"Twelfth. I believe in the principles underlying the Philippine Constitution. I have conducted myself in a proper and irreproachable manner during the entire period of my residence in the Philippines in my relations with the constituted Government as well as with the community in which I am living."cralaw virtua1aw library

In Dy v. Republic, 25 the petition filed therein was denied because, inter alia, the said petition did not specifically allege that petitioner is of good moral character pursuant to the requirement under Section 7, in relation to paragraph 3 of Section 2 of the law above-quoted. In Chua Bong Chiong v. Republic, 26 this Court explicitly ruled that:jgc:chanrobles.com.ph

"1. The law requires that he should allege specifically each of the six qualifications for naturalization prescribed under Sec. 2 of Com. Act No. 473 (Sec. 7 of Com. Act No. 473). The petition does not contain the specific averment that he is of good moral character, which omission inevitably nullifies his petition." (Emphasis supplied).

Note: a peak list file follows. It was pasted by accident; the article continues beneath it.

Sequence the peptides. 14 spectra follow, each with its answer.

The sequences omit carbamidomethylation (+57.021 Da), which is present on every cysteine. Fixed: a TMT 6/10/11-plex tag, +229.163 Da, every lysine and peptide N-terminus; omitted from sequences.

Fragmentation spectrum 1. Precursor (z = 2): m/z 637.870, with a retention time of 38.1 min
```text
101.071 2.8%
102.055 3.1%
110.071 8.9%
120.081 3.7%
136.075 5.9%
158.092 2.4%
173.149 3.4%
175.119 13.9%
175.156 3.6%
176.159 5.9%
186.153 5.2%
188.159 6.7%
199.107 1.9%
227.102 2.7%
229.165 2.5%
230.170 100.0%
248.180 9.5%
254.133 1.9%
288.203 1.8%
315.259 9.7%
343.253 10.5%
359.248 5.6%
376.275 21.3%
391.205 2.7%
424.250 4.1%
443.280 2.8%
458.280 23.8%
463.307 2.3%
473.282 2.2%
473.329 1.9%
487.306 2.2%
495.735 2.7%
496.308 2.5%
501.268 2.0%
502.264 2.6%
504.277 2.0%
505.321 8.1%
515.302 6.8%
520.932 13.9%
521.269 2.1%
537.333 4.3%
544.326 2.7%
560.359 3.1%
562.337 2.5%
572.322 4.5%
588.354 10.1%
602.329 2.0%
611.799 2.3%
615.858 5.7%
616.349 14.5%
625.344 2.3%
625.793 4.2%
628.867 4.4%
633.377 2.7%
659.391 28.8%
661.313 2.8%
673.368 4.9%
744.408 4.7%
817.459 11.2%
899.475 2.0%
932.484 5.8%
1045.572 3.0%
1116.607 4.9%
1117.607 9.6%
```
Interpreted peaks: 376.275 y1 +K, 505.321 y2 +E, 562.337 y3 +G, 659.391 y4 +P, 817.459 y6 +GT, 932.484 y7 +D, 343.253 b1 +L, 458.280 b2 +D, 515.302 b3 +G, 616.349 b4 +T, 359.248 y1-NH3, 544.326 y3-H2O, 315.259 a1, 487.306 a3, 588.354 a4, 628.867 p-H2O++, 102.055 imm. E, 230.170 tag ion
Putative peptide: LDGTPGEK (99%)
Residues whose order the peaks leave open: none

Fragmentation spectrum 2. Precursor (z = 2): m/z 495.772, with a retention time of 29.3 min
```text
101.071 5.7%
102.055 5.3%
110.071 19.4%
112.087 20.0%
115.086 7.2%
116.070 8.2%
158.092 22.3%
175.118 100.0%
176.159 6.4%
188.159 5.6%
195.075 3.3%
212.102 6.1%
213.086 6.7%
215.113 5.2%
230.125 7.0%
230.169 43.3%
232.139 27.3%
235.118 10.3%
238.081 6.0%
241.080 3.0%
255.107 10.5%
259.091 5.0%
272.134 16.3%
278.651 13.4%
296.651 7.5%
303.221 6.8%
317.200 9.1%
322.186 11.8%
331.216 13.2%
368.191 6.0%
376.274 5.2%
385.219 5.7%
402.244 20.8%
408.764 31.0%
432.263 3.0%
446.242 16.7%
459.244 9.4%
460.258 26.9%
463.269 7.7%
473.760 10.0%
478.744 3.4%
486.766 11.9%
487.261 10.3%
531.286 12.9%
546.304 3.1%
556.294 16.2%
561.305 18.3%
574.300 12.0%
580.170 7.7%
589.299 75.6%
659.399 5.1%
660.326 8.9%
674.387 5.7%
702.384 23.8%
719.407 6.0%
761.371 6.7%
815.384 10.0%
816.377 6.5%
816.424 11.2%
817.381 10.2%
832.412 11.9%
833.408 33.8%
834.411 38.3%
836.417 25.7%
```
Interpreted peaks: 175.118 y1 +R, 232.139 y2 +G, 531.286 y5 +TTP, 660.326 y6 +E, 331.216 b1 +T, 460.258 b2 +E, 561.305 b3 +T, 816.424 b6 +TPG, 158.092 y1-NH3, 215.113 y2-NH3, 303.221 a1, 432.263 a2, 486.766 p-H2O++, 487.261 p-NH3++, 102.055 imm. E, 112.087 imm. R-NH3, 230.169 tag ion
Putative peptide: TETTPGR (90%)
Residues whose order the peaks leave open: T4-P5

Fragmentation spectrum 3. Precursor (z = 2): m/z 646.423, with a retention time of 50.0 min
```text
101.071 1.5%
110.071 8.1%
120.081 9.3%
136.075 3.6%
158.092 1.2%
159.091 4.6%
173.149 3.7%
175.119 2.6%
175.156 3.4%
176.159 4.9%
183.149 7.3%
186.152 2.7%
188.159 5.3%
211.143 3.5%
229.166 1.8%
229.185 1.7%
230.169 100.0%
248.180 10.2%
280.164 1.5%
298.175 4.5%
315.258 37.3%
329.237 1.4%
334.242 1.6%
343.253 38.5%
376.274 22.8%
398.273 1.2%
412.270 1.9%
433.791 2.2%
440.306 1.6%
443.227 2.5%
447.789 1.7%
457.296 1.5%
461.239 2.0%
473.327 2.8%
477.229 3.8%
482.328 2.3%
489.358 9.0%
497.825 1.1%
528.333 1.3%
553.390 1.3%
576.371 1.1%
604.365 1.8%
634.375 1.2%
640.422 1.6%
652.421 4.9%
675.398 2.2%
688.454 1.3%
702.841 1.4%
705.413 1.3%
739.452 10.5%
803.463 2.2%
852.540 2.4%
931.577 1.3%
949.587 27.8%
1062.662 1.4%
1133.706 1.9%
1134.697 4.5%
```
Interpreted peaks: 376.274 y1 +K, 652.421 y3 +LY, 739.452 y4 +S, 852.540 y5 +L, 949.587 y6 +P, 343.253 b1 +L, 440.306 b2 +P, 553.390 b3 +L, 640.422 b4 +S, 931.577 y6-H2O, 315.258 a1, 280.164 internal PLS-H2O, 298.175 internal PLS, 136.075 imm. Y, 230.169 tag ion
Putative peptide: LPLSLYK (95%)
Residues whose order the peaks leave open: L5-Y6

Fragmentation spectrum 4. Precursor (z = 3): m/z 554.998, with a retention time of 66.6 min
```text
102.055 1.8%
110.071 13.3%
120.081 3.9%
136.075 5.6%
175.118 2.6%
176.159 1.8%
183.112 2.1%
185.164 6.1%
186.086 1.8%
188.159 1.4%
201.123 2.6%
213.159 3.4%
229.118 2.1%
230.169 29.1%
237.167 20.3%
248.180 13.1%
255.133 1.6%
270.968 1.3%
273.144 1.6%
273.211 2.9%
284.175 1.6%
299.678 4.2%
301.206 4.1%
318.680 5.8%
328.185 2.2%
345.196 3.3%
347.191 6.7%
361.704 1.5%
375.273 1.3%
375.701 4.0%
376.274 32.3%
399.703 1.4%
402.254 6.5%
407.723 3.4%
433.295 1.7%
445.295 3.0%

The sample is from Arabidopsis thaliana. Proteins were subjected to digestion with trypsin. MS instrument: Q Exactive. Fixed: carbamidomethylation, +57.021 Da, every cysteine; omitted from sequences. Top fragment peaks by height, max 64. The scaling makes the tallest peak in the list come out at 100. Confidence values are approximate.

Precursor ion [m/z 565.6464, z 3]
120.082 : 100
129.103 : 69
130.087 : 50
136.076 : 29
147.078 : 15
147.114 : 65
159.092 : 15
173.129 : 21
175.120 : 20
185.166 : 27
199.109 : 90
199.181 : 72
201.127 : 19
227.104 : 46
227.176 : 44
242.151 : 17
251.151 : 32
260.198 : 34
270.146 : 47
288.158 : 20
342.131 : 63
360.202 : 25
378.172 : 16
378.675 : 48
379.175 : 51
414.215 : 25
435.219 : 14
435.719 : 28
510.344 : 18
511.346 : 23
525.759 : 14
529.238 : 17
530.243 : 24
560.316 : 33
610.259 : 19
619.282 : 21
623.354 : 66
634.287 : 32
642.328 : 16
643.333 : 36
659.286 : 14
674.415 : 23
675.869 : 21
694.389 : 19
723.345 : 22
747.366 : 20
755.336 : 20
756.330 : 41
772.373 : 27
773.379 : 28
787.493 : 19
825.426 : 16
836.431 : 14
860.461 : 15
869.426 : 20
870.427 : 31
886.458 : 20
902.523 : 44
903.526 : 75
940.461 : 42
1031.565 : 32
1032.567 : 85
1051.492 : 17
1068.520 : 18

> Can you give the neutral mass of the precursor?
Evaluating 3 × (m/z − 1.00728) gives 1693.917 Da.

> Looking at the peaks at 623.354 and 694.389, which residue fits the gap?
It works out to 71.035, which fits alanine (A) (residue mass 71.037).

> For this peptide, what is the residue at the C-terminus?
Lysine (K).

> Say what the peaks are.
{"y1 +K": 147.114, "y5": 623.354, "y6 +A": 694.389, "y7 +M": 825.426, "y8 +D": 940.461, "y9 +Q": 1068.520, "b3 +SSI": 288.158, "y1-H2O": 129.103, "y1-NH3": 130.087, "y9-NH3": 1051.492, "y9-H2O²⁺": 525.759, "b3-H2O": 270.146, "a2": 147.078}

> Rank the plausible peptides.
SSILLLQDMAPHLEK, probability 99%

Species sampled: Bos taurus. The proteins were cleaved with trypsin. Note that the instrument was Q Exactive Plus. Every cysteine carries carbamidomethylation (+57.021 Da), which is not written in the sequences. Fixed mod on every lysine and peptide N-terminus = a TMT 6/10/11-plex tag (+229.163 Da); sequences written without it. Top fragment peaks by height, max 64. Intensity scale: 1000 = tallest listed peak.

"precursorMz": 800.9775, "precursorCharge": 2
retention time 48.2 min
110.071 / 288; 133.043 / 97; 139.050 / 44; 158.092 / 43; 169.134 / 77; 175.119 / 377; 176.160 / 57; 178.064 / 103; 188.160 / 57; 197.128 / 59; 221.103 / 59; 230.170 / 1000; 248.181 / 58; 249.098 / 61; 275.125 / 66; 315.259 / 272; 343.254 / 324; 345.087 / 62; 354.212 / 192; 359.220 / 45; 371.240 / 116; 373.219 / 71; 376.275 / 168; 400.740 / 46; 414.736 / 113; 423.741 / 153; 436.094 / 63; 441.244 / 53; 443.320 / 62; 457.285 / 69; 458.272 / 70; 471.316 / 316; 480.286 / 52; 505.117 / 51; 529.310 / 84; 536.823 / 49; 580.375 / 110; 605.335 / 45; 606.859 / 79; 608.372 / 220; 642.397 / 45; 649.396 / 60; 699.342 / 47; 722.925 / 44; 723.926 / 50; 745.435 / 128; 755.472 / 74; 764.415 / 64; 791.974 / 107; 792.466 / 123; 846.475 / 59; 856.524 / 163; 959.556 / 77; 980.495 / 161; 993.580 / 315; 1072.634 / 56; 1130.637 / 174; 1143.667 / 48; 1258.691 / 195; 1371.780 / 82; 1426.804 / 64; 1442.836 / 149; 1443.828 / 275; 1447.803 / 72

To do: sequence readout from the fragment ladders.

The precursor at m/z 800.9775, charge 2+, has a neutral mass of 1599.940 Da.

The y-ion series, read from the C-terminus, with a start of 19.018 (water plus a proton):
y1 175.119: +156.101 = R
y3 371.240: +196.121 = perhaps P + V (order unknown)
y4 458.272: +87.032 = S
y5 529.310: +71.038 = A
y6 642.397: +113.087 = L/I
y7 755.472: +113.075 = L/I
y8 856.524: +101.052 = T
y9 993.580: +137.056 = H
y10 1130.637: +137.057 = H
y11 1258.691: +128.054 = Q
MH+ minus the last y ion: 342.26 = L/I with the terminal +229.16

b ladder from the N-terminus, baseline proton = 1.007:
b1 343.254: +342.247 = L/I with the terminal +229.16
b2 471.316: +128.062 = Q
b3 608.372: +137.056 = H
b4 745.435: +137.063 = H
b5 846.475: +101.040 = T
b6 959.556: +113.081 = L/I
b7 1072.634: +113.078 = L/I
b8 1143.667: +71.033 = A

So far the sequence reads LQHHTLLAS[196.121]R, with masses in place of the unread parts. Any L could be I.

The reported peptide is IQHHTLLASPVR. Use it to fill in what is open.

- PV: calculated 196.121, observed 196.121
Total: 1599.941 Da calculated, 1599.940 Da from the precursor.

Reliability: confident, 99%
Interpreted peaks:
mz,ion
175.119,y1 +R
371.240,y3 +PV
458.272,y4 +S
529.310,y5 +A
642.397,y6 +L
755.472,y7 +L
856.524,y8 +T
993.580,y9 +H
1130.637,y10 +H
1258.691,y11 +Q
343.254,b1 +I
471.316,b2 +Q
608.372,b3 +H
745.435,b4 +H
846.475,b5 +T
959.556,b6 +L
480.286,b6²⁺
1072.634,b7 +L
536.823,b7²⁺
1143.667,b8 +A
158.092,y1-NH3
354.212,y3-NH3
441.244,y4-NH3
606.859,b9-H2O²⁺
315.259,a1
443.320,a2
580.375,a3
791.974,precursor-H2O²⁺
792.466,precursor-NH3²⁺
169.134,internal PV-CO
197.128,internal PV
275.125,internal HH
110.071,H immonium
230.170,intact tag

A reading of the transcripts of the stenographic notes of petitioner’s testimony on direct examination reveals that he was not asked about his good moral character. Neither did he refer to it in any manner in the answers he gave.

3. Petitioner alleges that he completed his senior year of high school at the Chiang Kai Shek High School in Manila. In both the original and amended petitions, however, he did not reveal the specific place in Manila where he resided during that time. In his second amended petition, he declares that he stayed in Manila from June 1939 to 1942, giving his address as" (Salazar Street)." This is not sufficient compliance with the requirement of Section 7 of the Revised Naturalization Law that the petitioner must allege therein his present and former places of residence. The purpose of the requirement is to facilitate the checking up on the activities of the petitioner which are material to the proceedings." (Salazar Street)" is vague and uncertain. Since neither the given name of Salazar nor its initial is mentioned, considering that Manila is a big and thickly populated metropolis, and that there is no proof that only one (1) street in Manila is named after a Salazar, it is obvious that petitioner deliberately suppressed vital information to make it extremely difficult for the government authorities to locate his place of residence and check on his activities therein during such time. Besides, a careful reading of the transcripts of the testimony of petitioner on direct examination 27 reveals that petitioner did not mention Salazar Street at all. Thus, on this ground alone, his petition should fail.